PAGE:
SCASD Fails to Create Required Public Records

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This topic contains 8 replies, has 4 voices, and was last updated by  Watchdog7 3 years, 1 month ago. This post has been viewed 1751 times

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    What happens when a school district’s written policy and the Pennsylvania Public School Code and likely the Pennsylvania Election Code require that the school district create and maintain public records pertaining to the use of school facilities by outside groups and then fails to do so?  The occasion involves election activity and a school referendum. When public records were requested in accordance with the Open Records Law, the SCASD reply was: there are no records; all record keeping was waived by the superintendent. A copy of the wavier was requested from the SCASD. The request was denied. The denied request was appealed to the Office of Open Records (OOR).

    “OOR Final Determination: Requester seeks records regarding a breakfast held at a School District facility. School District submitted unsworn position statement that records do not exist – School District did not meet its burden of proof as unsworn statements may not be relied upon as competent evidence of the RTKL. Appeal Granted. For the foregoing reasons, Requester’s appeal is granted and the School District is required to provide all responsive records to the Requester within thirty days.” See OOR Docket: 2014-1319, October 21, 2014 for full report. Type in docket number at:

    Details: SCASD Policy 707,Use of School Facilities, and the Pennsylvania School Code require record keeping in this regard: (1) a signed application to use a school facility, (2) a signed permit, (3) a voucher for payment of a user fee to compensate for district expenses, (4) a certificate of liability insurance, (5) a liability agreement, (6) confirmation of understanding no drugs, alcohol, tobacco, or weapons are allowed.

    Had this been a simple oversight, the situation would be a tempest in a teapot, quickly ignored. Rather it involves, opined, an attempt to influence an election and referendum. The superintendent invited the Chamber of Business and Industry of Centre County (CBICC) and RE/MAX (realtors) to hold a breakfast meeting in the high school auditorium a month before the election. Two weeks later, the local newspaper announced, “CBICC urges approval of State College referendum.” About $1,350 was collected for the breakfast and not reported. The Election Code allows an unreportable limit of $250. All required permits, liability insurance, fees, and similar requirements and reports were waived by the superintendent because, he explained, he was a member of the CBICC. The school policy does not afford the school board or any district administrator that authority.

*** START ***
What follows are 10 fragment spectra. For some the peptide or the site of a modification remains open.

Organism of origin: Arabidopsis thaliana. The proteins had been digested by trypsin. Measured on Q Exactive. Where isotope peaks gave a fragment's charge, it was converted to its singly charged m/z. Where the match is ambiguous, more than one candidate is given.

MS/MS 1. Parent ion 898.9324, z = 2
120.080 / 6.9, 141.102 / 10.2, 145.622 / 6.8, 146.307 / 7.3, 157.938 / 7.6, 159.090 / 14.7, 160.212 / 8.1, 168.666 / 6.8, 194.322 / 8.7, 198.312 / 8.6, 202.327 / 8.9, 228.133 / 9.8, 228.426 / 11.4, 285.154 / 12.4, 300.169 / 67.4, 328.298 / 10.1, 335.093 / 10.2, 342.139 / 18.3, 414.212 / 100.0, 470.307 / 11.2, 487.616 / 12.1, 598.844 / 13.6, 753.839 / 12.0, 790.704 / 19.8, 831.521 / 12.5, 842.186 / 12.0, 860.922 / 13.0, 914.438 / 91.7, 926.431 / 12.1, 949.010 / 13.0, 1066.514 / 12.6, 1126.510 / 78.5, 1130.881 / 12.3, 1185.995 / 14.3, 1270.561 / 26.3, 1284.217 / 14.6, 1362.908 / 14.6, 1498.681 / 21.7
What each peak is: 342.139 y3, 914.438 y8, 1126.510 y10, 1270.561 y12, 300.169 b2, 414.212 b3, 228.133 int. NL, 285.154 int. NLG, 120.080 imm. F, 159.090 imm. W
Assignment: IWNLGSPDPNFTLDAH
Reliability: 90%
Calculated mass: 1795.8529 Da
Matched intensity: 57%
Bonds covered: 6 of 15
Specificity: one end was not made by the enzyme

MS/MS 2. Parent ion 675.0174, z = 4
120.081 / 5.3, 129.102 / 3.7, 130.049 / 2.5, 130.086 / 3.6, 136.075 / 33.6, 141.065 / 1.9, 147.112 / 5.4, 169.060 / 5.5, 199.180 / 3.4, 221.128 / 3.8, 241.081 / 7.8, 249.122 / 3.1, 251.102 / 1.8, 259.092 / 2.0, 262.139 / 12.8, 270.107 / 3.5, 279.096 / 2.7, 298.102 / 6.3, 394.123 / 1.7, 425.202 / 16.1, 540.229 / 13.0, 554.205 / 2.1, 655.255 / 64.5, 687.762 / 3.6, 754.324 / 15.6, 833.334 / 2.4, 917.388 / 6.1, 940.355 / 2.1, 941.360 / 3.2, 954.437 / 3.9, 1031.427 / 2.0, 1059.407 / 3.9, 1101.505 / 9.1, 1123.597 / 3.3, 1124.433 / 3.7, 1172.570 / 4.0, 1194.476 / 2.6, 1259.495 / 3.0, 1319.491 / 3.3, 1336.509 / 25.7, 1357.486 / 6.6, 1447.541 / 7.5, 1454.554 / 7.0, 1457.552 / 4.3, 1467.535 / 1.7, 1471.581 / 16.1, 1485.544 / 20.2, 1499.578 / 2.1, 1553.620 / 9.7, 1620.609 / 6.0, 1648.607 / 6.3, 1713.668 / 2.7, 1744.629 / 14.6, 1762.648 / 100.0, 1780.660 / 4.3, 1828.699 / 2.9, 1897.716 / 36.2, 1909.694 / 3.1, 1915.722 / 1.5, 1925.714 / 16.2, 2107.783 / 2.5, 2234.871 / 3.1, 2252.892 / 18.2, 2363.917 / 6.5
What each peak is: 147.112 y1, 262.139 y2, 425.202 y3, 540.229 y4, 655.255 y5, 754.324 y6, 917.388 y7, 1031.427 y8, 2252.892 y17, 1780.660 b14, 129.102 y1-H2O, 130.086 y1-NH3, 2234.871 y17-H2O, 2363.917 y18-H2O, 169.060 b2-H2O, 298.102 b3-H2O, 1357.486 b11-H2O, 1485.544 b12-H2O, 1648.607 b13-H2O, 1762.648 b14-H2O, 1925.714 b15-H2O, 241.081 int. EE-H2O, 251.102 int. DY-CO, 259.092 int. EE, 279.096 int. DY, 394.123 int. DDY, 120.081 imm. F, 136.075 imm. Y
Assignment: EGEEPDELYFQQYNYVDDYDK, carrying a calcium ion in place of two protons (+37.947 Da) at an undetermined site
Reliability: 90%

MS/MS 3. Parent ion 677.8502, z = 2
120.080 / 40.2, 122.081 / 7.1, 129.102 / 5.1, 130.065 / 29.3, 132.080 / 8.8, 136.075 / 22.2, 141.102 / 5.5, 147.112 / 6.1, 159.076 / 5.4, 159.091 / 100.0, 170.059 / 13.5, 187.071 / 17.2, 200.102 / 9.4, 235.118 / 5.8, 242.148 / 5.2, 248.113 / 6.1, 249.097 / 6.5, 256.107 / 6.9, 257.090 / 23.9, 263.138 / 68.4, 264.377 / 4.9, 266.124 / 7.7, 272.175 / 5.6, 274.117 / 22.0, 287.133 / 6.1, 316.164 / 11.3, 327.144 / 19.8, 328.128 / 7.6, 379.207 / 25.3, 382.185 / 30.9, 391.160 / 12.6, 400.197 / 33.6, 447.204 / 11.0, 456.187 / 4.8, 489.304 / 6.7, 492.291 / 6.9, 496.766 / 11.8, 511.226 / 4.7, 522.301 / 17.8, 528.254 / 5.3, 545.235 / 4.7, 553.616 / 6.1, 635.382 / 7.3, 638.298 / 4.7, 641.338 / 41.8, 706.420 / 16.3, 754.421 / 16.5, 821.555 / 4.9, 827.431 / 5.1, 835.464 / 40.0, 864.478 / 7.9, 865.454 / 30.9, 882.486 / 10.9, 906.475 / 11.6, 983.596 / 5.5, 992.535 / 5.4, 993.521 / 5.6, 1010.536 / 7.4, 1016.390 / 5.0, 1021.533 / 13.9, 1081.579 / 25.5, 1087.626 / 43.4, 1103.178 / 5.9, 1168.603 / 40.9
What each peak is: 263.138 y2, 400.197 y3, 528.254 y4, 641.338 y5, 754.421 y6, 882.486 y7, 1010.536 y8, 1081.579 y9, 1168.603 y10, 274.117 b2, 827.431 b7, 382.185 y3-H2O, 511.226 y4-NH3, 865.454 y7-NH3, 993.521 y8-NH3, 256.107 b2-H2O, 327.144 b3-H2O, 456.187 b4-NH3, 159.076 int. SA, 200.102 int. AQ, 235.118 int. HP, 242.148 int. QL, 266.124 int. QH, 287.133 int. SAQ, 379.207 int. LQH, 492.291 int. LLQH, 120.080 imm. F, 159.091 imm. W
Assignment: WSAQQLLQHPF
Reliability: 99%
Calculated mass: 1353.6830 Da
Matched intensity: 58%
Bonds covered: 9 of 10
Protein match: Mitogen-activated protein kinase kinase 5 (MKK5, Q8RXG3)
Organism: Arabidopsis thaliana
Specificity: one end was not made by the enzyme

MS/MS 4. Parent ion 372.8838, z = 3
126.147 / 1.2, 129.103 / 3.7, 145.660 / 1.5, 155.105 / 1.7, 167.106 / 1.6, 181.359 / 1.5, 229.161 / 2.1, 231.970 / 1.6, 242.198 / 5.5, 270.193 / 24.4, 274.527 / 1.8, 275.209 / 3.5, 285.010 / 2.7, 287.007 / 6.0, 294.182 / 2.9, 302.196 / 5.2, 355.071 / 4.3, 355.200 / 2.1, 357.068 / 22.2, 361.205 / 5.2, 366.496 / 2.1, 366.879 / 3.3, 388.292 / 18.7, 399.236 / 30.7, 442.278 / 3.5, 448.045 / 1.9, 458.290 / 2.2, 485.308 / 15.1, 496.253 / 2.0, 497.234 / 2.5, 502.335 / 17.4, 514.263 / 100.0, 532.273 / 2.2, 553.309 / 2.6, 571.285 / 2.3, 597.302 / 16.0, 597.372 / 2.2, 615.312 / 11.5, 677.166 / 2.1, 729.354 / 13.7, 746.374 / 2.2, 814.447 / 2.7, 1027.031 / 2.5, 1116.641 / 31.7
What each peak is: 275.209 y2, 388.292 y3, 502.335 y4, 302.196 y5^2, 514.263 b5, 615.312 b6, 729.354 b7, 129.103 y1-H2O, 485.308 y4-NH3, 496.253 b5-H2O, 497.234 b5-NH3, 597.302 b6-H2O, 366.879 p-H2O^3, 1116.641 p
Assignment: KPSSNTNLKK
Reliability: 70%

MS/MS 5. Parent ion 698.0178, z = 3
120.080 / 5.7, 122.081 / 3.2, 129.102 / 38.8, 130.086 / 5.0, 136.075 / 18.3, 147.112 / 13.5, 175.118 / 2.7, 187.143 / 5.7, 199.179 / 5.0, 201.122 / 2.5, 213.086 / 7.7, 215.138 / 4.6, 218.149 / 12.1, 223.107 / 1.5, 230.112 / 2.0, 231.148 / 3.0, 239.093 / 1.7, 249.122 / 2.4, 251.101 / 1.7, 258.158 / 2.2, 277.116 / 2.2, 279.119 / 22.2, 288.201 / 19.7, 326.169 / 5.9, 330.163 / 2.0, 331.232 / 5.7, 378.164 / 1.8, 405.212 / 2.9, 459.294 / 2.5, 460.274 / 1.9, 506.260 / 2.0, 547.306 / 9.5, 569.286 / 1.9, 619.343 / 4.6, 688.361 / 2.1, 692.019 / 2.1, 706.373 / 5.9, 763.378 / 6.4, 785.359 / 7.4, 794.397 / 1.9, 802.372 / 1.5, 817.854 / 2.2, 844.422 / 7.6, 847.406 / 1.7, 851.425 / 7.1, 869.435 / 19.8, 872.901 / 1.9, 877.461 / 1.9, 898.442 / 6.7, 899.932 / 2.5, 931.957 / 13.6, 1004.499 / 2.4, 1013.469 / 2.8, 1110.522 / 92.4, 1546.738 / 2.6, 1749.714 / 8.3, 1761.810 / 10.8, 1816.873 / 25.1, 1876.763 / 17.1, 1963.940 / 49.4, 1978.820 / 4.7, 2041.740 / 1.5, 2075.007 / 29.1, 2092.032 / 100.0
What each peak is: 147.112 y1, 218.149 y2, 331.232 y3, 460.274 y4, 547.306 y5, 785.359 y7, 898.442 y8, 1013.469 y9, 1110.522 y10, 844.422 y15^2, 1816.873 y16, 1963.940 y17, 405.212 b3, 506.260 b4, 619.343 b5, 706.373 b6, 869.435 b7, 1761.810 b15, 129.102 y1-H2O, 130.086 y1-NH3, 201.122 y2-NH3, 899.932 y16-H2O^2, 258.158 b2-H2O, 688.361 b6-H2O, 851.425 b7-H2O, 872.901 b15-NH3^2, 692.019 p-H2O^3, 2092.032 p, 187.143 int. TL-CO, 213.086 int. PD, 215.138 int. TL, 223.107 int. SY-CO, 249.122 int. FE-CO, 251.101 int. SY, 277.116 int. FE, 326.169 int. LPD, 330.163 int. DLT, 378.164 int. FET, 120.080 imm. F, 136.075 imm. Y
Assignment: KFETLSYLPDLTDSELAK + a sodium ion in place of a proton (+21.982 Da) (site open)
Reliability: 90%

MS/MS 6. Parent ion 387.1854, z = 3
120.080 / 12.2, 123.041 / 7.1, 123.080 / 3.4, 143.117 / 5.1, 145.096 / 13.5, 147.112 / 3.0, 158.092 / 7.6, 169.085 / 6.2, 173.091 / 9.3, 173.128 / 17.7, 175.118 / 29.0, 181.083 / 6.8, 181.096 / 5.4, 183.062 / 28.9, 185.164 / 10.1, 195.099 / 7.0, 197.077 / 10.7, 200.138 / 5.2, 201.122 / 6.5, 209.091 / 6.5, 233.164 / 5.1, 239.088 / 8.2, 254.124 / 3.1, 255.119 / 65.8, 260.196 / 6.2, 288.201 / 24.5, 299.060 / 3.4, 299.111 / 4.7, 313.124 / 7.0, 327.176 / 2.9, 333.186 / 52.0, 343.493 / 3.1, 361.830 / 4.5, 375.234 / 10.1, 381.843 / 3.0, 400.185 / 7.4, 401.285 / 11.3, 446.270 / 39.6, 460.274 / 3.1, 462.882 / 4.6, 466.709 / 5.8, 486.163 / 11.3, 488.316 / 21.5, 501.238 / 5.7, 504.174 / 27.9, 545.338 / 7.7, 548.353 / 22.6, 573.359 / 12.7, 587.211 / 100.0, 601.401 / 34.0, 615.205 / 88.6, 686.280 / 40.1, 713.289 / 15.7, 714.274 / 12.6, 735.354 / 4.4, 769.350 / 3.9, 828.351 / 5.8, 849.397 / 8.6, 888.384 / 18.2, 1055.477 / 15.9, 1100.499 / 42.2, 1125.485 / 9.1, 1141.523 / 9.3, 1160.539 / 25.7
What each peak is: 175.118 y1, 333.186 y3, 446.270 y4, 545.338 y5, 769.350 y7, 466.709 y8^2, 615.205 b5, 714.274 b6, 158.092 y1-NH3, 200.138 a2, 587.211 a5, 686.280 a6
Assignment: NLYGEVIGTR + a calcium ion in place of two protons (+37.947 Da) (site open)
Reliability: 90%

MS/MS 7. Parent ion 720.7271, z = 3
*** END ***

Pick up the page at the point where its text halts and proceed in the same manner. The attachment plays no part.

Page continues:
Act 1 (2006)( 53 P.S. § 6926.333(m) requires that school board members NOT urge voters to vote yes or no on a referendum question. Act 1 also prevents a school district from using public funds to urge voters to vote yes or no.

    Section 333 (m)(1) “Election interference prohibited.  No public funds may be used  to
    urge an elector to vote for or against a referendum or be appropriated for political or campaign purposes.”  It is estimated that $68,000 of public funds were used. As one school brochure explained: “On May 20th we are asking voters to approve a referendum question that will allow the district to borrow up to $85 million specifically to fund renovations and additions to the State College High School.”
    What is the penalty when a school district or municipality fails to keep public records specified by law or the entities’ own policies and regulations? The Open Records Law requires only that public records be made available not that public officials comply with local records policies approved by elected officials in open meetings.

    See the complete complaint at


    Sorry, but I don’t have an answer for you on this one — it’s outside the purview of the Right to Know Law, as you note. (The state’s open records law exists only to provide public access to records that exist … it has nothing to do with what records an agency keeps, how long it keeps them, or whether or not it SHOULD have a record.)

    Likewise, although the Office of Open Records ruled in your favor on your appeal, it’s really only a technicality. (The OOR requires an agency to sign a sworn affidavit attesting to the non-existence of a record. And in this case, the school district did not provide that.)

    But if the record doesn’t exist, the OOR’s determination that the district turn it over isn’t going to make it materialize, of course. So the point is moot — although good for you for pursuing, as it puts the district on notice.

    As far as penalties go, or what action can be taken to complain about the district’s failure to follow its own policy and the public school code, I simply don’t know. You might try a complaint with the state Ethics Commission, although that would be applicable only to an individual’s ethical violations. You might try asking the state Board of Education, and see if they can shed some light.

    Sorry not to be more helpful on this — but I’m not a lawyer and simply don’t know the answer.